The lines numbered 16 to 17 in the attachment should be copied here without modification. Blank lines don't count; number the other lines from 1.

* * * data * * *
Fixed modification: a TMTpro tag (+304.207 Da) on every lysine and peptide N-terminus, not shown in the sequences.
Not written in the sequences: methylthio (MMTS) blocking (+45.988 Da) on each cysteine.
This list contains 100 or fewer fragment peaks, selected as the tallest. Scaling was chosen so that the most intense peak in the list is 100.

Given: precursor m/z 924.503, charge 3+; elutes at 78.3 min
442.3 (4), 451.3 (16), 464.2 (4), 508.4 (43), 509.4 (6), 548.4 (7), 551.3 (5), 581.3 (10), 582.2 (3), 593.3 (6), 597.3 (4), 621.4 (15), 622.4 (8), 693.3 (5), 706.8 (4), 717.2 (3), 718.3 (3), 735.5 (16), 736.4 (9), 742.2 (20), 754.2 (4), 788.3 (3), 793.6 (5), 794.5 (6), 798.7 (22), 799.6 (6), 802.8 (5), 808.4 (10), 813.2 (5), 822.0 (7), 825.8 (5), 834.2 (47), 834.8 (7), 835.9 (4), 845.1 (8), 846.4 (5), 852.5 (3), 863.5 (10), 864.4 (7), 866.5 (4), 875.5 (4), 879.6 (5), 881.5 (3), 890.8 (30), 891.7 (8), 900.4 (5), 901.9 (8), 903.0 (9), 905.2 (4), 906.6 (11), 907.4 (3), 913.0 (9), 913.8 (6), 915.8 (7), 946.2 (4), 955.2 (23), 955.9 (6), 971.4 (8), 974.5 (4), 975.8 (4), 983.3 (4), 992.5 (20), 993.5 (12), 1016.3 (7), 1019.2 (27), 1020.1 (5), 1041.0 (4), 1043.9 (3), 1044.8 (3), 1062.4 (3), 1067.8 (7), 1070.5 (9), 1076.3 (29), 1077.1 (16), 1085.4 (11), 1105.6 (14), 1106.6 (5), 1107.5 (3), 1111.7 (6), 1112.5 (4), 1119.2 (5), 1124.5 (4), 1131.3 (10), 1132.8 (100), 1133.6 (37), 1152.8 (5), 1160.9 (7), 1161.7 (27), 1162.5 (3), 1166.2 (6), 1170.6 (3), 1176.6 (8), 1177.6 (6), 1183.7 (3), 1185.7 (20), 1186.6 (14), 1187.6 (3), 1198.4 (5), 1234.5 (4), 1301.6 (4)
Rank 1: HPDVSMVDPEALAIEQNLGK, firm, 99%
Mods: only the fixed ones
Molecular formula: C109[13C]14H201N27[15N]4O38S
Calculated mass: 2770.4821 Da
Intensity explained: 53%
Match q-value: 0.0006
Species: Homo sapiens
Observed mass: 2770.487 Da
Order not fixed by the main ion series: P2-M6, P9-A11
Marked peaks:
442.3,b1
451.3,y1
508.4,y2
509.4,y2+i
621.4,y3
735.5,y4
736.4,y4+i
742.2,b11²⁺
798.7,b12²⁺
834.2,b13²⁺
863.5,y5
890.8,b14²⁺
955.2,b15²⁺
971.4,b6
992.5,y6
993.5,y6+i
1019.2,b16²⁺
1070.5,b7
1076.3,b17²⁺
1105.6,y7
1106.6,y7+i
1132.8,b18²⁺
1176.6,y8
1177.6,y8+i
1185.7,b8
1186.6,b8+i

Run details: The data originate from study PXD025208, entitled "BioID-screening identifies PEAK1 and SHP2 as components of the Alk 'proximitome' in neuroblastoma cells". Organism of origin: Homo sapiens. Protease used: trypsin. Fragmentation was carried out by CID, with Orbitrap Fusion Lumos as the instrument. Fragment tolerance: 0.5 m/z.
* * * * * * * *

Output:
442.3,b1
451.3,y1